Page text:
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Vested rights not right



Task Force cancels meeting, fur will fly at future date

Fur went un-flown last week as the City's Vested Rights Task Force canceled its post-dawn meeting to consider how much leeway a grandfathering ordinance will give to residential and commercial developers.

Planning Commissioner Mitch Meyer, who recently resigned as a task force member, says the process is "taking way too long, and I don't know how effective it will be once it is done anyway."

The grandfathering ordinance has its fans, and its detractors. It gives no consolation that the task force consists of members of the city's Planning Commission, which has essentially served as an escort service for subdivision developers who apparently are convinced there is no land to develop unless it lies over the Edwards Aquifer Recharge Zone.

San Antonio's top environmental activist, Code Name Salamander, sent us a list of the top ten things vested rights, or grandfathering, would allow once the document is released by the task force:

1. Grandfathering on large development plans will increase from 20 to 30 years.

2. Streetscaping rules, requiring developers to plant street trees and shrubs, will be changed for the sole purpose of exempting grandfathered developments.

3. School districts, primarily Northside ISD and Northeast ISD, will henceforth be exempt from the aquifer protection and tree preservation ordinances.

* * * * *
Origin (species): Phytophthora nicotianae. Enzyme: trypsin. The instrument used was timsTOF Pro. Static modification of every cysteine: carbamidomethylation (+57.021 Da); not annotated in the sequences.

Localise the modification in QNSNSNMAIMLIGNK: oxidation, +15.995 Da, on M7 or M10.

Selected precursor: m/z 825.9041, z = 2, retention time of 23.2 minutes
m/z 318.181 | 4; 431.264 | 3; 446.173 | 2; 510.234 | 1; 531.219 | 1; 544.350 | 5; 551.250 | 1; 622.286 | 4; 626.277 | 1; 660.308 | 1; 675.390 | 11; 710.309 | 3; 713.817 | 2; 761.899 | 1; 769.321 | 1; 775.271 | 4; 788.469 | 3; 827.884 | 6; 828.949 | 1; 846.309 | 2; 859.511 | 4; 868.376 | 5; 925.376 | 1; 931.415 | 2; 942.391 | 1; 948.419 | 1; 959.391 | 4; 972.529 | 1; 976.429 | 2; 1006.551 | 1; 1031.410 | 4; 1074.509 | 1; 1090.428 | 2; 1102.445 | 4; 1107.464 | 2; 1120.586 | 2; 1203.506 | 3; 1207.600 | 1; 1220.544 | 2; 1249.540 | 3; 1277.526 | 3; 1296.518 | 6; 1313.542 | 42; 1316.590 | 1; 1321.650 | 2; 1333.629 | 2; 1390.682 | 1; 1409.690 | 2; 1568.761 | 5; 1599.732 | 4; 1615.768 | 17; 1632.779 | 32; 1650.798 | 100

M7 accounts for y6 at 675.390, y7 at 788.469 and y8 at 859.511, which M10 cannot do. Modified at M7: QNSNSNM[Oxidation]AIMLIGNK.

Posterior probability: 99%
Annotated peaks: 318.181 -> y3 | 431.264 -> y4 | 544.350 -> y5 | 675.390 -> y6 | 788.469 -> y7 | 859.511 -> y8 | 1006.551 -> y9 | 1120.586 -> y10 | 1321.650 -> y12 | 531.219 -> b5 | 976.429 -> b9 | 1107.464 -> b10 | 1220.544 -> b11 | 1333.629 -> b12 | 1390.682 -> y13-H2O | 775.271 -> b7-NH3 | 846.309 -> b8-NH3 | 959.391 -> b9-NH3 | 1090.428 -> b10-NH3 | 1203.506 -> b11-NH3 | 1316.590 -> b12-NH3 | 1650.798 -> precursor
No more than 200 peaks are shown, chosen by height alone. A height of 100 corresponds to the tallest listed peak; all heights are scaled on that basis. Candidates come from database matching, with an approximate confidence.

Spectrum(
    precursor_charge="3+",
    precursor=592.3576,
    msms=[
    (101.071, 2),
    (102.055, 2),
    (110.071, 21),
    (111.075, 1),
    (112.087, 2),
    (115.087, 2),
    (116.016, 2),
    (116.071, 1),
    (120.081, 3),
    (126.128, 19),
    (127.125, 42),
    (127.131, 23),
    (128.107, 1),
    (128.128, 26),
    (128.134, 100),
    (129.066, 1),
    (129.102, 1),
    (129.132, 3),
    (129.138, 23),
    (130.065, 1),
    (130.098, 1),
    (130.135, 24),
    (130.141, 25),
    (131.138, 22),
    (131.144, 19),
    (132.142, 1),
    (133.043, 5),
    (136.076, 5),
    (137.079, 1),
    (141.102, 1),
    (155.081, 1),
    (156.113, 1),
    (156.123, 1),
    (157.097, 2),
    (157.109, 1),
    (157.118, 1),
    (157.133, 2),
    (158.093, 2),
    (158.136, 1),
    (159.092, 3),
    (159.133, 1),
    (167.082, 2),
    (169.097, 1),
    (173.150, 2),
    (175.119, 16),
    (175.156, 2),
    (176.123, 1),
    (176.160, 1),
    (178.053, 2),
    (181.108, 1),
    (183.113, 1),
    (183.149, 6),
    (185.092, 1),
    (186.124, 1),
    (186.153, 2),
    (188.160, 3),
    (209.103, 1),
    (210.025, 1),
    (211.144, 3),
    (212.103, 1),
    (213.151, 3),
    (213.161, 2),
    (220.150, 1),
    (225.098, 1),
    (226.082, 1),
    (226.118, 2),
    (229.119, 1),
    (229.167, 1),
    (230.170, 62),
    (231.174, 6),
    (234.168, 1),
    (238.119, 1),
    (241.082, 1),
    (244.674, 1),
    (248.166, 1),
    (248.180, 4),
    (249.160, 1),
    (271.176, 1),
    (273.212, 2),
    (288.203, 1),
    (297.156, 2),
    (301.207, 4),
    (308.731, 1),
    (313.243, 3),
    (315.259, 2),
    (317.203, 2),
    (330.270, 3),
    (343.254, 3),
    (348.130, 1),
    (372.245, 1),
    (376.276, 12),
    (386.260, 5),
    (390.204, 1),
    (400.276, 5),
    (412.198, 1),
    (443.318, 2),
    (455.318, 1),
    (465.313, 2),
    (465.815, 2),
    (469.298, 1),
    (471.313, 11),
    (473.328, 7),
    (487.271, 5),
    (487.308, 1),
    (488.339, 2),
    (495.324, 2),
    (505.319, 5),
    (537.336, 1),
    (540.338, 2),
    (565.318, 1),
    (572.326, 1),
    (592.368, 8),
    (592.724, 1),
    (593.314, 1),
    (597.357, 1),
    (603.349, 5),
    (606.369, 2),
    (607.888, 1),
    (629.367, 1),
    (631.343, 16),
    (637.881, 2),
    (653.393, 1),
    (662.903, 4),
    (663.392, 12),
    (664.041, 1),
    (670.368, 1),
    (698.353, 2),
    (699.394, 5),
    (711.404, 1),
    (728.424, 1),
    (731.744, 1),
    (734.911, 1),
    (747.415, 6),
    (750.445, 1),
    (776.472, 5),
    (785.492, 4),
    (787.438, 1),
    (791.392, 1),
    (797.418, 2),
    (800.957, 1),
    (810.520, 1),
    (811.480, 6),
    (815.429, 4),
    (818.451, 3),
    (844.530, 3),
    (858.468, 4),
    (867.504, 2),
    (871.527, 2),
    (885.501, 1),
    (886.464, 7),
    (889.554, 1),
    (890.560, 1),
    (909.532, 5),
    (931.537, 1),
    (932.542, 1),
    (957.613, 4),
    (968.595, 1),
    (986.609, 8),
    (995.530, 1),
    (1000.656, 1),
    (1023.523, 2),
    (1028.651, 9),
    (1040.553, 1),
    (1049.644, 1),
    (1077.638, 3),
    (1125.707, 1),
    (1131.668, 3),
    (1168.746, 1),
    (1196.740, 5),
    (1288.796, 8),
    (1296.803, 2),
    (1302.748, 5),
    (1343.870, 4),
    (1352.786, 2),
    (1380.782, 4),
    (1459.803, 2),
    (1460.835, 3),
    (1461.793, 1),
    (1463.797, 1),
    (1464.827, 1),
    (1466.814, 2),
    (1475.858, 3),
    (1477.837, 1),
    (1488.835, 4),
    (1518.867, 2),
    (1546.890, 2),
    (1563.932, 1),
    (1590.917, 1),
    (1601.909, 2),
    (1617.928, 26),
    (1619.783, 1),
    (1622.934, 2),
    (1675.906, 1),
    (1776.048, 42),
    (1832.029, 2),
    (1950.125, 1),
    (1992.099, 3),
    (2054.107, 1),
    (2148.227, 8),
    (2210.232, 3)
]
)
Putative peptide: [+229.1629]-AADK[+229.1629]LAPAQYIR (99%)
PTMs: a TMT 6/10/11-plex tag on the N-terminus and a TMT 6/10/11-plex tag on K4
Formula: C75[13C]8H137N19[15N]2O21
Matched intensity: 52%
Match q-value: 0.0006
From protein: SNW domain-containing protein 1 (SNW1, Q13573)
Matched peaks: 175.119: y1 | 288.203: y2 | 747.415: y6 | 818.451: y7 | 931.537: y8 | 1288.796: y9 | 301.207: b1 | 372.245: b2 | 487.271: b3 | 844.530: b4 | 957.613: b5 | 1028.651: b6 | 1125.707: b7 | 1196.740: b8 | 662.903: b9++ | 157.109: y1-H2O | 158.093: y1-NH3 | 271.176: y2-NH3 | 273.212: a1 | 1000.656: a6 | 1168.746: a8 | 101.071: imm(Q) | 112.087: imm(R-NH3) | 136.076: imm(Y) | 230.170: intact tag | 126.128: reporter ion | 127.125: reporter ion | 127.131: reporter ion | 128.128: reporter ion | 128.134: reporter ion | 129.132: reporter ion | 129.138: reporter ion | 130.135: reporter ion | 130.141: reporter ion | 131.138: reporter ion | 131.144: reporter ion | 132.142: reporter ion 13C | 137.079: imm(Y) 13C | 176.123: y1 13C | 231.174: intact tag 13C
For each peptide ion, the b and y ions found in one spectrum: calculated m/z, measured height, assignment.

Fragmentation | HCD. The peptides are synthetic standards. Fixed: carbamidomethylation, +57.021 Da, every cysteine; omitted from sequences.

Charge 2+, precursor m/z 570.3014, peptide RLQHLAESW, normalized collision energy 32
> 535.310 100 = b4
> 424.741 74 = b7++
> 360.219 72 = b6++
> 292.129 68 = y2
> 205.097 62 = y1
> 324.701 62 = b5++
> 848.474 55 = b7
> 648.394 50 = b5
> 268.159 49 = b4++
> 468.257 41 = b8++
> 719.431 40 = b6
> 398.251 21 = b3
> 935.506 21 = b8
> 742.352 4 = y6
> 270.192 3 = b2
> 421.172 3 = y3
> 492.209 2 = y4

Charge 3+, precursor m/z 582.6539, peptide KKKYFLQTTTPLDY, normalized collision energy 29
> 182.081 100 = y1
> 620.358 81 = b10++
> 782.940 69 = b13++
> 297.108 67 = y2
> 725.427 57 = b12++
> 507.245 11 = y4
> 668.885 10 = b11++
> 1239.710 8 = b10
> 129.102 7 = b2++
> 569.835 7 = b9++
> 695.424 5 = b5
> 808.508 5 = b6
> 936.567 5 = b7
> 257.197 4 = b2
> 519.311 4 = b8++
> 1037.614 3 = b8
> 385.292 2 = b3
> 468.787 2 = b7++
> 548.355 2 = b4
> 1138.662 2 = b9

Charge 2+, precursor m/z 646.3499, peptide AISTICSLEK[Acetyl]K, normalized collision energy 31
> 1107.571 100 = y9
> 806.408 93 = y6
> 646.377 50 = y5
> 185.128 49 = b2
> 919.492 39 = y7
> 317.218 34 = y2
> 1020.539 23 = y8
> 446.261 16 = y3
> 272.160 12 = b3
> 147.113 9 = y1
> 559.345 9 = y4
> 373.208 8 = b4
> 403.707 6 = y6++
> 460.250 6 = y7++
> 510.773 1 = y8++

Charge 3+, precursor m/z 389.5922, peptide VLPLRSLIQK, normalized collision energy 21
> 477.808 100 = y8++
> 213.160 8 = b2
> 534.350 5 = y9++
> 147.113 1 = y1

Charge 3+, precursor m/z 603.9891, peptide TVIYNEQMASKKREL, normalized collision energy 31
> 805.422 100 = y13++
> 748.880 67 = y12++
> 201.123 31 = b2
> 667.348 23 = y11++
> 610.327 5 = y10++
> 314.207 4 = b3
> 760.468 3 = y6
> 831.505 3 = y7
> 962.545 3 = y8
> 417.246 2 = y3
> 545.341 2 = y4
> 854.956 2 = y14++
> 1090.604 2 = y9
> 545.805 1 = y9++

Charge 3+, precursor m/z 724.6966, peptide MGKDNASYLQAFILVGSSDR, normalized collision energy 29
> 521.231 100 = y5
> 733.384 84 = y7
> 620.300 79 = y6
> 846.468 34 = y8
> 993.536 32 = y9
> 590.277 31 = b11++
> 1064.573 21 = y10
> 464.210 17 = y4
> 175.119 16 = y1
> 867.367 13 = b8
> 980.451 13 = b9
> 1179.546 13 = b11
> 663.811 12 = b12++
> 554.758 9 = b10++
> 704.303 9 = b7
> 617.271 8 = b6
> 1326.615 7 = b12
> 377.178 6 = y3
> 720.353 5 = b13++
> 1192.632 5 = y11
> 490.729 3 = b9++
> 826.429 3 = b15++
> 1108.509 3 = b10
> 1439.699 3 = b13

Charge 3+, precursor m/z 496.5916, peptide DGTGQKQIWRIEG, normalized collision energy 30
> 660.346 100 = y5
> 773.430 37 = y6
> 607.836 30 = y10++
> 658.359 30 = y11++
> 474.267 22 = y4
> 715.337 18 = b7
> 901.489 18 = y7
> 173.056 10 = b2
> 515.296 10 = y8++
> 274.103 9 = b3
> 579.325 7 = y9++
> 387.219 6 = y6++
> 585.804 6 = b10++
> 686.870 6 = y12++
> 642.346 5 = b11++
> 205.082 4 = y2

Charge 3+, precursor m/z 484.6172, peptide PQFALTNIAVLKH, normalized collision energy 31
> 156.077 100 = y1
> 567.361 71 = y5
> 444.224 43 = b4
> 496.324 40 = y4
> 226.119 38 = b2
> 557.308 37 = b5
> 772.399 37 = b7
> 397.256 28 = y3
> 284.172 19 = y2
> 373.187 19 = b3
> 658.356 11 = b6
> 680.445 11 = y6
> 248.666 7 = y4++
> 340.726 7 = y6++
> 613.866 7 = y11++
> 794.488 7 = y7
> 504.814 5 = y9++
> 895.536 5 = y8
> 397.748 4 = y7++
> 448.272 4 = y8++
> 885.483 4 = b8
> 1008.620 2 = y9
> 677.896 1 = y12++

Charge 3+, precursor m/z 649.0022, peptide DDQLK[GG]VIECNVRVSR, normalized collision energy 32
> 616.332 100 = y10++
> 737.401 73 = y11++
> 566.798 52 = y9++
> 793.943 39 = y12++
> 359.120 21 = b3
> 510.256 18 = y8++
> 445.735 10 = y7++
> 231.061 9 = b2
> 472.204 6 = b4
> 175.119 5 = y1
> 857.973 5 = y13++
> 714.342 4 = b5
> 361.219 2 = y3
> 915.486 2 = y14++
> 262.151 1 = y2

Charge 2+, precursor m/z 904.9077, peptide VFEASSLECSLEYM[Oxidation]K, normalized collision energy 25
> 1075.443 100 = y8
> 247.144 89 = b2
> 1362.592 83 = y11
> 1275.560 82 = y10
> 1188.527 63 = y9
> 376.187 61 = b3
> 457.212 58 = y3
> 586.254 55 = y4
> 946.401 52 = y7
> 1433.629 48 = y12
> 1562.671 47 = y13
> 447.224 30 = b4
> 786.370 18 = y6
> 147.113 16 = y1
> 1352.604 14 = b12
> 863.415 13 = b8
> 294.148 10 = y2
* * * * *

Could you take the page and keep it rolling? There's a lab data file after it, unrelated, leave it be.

4. Developers will, for the first time, be allowed to file retroactive affidavits to secure grandfathering.

5. Developers will be allowed to change a project and remain vested. Under state law and current City policy, vested rights are lost when a project changes.

6. Developers will be allowed to change tract acreage by 10 percent and remain grandfathered. Currently, grandfathering is lost when land use changes.

7. Developers will be issued a new vested rights permit if they hold an expired development rights permit.

8. All utility service commitments will be grandfathered.

9. Developers will have additional opportunities to appeal denials of grandfathering claims, while citizens are forbidden to make any appeal.

10. Developers will be given two additional options to change development plans without losing grandfathering."

Michael Cary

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